Future rocket engines will be combined in some manner with turbomachinery so that they can utilize the atmosphere during ascent to orbit. The great strength of the turbojet is the large static thrust that it produces. Therefore spaceplanes so-equipped would easily be able to taxi around a spaceport and take off under their own power. Turbojets are giant vacuum cleaners, sucking in enormous quantities of ambient air, compressing it and combining it with a relatively small amount of fuel. The exhaust is then jetted out the rear of the engine, usually through a subsonic nozzle, to provide the thrust. Turbojets can achieve a specific impulse of 10,000 s, a value which gradually declines with speed.
Turbofans have a larger frontal area, and use this to transfer bypass air around the compressor and mix it with the exhaust to give added thrust.
In a turbo-ramjet, a turbojet is mounted inside the structure of a ramjet, so that the integrated engine can operate from zero forward speed to ramjet speeds. This tends to reduce the efficiency because of the added weight of the turbojet, which ceases to function on its own at about Mach 3.
Turborockets, or air-turborockets, can reach Mach 5 or 6, and are much lighter than turbojets, with a better thrust-to-weight ratio, but have a low specific thrust at low speeds, and a lower specific impulse than the turbojet. By using elements of well-understood turbojet technology, the safety factors of spaceplanes will inevitably rise to the standards common in commercial aviation.
One special type of turborocket is the SABRE precooled hybrid air-breathing rocket engine, shown in Fig. 8.5, and designed by Reaction Engines Limited to power the Skylon SSTO spaceplane. The SABRE engine includes several components, each vital for the efficient operation of the turborocket: an air inlet cone, turbo-compressor, helium loop, small ramjets, and two rocket engines. An outgrowth of the earlier LACE engine designs, which actually liquefied air and separated out the oxygen component, the SABRE engine cools incoming air to just above the point of liquefaction - the vapor boundary. The reason the air is not liquefied is because in LACE engines, too much hydrogen fuel is required to power the system, and the engines become inefficient as a result. To accomplish this, a continuous liquid helium loop is used, which is itself cooled by onboard liquid hydrogen. The helium is an inert element, and therefore ideally suited for double duty as air precooler and energy supply for the onboard turbo-machinery. By cooling down the incoming air, helium is in turn heated, which gives it thermodynamic energy and the potential to do useful work. This heated helium can then turn the compressors, which further squeeze the frigid air prior to being delivered to the combustion chamber. Since the incoming airflow has already been chilled significantly by the closed helium loop, it poses little danger in terms of melting the compressors and other turbo-machinery inside the SABRE. Therefore the entire design can be made much lighter in weight. This is of vital concern in the design of any rocket engine. The two-mode SABRE turborocket can operate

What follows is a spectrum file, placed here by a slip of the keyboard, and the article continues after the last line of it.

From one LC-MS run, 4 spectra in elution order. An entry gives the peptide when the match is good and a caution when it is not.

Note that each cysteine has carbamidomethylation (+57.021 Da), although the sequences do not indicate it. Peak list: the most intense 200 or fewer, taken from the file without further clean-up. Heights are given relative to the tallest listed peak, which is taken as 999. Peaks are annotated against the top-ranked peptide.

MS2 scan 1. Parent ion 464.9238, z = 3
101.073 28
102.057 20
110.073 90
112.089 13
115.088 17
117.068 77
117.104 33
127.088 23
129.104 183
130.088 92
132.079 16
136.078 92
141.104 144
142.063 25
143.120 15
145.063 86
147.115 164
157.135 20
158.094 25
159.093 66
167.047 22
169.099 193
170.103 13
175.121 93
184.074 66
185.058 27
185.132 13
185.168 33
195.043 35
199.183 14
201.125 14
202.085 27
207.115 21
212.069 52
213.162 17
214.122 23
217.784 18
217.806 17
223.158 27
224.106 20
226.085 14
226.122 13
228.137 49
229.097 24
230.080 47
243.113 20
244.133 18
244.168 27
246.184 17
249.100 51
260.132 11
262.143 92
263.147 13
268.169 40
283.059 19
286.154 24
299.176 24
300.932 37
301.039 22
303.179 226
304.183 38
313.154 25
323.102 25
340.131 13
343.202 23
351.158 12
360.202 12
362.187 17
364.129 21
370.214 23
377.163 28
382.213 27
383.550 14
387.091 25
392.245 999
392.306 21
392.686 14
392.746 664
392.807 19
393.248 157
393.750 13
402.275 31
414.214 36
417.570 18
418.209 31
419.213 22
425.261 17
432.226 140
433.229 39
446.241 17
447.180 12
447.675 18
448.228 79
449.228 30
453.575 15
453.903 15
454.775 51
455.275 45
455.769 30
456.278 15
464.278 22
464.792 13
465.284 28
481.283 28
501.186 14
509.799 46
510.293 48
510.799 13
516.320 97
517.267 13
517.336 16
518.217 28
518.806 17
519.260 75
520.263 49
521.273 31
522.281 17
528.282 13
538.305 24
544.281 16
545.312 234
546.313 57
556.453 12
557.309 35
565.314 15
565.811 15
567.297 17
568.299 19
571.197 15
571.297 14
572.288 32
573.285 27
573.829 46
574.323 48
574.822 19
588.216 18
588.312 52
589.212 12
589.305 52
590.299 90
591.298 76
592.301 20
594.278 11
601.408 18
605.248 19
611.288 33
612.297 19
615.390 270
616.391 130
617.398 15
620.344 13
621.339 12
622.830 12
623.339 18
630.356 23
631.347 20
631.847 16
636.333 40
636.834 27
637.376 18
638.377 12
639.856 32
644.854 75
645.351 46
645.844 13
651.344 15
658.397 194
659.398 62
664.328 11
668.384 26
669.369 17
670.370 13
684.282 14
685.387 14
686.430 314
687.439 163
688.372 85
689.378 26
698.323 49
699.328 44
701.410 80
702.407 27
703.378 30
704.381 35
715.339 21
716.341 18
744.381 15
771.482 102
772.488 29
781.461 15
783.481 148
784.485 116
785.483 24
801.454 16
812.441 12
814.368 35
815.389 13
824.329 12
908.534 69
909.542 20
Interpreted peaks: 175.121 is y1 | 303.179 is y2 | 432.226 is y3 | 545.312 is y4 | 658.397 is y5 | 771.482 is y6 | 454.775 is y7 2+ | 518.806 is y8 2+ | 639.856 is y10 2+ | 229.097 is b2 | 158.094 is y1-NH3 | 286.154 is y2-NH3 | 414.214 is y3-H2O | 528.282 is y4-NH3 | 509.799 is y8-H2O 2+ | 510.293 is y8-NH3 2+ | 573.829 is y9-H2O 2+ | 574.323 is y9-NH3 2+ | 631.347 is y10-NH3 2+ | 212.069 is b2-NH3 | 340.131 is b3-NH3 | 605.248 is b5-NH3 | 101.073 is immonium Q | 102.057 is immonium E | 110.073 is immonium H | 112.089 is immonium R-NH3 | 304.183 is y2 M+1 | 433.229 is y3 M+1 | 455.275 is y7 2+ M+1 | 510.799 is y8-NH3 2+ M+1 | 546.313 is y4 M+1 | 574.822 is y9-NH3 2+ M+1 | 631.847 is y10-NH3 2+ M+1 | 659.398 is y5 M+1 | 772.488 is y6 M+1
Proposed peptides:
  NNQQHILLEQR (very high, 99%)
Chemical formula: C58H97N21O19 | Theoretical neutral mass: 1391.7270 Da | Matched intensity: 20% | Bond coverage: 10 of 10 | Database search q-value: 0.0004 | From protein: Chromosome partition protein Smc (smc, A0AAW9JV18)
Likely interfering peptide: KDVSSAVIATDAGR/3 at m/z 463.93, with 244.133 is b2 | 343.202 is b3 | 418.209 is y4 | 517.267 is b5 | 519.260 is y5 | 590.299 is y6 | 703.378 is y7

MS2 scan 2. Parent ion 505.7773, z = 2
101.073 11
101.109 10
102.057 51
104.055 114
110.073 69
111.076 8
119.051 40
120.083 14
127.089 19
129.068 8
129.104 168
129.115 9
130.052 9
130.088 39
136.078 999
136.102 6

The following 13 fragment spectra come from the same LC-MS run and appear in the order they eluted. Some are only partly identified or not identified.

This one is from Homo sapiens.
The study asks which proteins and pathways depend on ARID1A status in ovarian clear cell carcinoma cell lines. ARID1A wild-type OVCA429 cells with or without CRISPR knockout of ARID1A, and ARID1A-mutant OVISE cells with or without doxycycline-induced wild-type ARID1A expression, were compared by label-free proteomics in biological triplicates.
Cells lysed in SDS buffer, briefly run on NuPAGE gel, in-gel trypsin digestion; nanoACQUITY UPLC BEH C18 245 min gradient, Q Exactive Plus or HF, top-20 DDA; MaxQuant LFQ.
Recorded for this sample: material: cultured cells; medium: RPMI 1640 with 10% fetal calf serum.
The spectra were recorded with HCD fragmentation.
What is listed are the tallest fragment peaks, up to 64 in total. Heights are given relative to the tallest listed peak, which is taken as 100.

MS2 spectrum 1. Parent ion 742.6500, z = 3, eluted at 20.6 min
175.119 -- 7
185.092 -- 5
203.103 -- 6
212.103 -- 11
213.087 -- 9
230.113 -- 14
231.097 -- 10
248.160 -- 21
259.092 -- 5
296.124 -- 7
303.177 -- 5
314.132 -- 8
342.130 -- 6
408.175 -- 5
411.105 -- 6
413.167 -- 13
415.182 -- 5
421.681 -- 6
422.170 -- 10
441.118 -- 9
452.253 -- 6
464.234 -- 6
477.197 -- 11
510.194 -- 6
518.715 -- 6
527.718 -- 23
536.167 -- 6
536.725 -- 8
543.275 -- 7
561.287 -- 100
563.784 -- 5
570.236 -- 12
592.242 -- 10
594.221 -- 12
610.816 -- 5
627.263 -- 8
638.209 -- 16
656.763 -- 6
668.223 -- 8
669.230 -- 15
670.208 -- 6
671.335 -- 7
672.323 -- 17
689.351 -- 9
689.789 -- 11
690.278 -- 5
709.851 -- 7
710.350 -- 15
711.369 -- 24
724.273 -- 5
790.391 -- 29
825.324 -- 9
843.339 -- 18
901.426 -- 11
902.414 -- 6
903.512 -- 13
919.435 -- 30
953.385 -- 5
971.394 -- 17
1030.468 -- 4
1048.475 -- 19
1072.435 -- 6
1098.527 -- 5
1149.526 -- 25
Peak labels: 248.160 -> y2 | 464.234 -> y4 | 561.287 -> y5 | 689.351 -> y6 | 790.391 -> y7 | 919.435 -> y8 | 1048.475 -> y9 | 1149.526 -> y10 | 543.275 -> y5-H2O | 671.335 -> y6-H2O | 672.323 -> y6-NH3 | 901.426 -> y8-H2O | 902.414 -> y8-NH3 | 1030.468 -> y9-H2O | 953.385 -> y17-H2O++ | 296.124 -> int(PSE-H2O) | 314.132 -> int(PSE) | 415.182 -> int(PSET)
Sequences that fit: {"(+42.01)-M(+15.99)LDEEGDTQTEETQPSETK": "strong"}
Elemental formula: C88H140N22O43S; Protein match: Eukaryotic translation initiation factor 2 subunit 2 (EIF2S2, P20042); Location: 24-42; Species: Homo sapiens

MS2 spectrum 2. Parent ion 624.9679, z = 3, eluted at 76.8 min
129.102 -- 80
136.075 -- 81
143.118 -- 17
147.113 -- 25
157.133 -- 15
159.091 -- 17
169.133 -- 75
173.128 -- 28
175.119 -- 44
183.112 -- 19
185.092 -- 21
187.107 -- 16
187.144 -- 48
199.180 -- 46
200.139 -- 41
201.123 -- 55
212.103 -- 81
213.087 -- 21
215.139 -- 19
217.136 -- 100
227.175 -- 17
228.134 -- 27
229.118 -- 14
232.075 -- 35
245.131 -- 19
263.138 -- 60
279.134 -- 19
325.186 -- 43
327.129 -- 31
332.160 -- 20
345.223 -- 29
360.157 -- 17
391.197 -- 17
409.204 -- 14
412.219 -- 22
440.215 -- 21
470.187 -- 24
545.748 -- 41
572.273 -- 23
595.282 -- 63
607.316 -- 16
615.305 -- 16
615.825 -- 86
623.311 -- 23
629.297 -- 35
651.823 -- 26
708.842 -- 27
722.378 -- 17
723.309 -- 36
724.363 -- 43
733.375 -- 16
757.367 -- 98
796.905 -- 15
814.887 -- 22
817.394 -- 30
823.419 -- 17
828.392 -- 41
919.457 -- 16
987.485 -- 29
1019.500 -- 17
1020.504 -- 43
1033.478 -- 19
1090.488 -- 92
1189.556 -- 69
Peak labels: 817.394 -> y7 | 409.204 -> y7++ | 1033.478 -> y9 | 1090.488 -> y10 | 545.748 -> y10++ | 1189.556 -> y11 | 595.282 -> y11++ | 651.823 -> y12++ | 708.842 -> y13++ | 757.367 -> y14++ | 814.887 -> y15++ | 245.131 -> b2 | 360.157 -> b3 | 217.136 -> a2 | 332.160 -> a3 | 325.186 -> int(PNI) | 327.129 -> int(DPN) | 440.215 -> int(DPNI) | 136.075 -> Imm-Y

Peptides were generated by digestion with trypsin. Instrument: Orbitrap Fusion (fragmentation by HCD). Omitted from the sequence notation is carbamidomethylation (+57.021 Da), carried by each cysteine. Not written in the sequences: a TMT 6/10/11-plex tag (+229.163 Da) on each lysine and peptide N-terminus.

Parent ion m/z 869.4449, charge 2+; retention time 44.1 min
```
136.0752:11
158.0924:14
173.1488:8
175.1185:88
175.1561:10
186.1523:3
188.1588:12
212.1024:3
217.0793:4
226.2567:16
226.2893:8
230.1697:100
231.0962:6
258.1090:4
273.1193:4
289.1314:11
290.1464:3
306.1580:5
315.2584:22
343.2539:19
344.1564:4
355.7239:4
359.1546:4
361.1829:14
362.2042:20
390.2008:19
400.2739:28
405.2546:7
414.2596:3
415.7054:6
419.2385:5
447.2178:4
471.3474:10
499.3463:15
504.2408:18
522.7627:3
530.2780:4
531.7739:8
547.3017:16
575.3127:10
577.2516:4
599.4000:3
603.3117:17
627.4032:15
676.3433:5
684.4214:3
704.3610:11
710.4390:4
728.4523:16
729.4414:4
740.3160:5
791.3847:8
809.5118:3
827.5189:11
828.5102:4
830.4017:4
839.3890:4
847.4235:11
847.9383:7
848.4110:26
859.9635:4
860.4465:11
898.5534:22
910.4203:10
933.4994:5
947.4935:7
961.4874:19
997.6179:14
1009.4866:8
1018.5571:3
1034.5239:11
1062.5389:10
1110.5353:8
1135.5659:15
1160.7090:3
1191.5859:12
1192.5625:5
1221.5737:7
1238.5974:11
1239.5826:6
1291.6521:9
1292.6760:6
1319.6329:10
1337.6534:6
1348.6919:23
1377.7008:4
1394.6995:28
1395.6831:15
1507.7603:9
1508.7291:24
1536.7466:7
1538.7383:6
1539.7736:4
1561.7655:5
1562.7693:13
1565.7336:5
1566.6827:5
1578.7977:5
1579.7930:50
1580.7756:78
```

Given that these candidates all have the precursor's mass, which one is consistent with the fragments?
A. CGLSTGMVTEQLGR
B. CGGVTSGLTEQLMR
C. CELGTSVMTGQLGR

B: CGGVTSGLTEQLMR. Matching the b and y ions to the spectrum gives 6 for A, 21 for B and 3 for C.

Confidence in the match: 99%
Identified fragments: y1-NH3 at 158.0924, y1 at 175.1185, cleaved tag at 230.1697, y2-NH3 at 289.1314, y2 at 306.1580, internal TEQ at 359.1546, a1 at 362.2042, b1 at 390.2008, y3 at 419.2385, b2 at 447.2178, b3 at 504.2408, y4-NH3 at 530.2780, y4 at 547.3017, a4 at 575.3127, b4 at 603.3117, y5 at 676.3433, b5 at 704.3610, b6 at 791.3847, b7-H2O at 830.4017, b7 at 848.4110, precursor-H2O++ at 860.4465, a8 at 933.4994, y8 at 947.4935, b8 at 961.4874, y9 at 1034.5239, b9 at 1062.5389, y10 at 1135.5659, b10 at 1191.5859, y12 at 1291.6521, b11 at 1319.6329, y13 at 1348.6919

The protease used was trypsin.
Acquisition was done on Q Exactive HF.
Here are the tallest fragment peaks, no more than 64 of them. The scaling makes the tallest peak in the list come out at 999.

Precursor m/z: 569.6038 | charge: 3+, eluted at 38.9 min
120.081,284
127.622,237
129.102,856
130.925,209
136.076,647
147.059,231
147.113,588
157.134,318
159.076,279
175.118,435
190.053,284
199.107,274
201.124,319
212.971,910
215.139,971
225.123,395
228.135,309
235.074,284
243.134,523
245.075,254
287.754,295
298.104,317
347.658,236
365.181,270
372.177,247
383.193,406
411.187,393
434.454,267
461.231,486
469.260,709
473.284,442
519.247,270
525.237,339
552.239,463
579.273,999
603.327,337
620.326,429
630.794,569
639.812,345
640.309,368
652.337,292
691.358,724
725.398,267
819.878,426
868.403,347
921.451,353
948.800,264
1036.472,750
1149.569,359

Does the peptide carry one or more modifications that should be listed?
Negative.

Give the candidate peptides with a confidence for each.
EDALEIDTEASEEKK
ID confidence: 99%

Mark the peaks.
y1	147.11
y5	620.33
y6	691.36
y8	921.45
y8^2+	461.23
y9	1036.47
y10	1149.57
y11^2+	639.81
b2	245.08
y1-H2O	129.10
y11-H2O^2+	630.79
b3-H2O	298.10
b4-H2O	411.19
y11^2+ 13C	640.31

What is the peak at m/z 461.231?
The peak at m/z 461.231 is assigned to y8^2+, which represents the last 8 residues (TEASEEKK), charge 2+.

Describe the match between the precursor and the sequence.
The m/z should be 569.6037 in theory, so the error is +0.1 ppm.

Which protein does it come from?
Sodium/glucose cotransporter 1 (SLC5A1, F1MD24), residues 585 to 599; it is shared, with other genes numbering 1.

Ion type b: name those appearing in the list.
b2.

as an air-breather from a standstill on the runway up to speeds of Mach 5.5, at which point the rocket engine mode takes over.11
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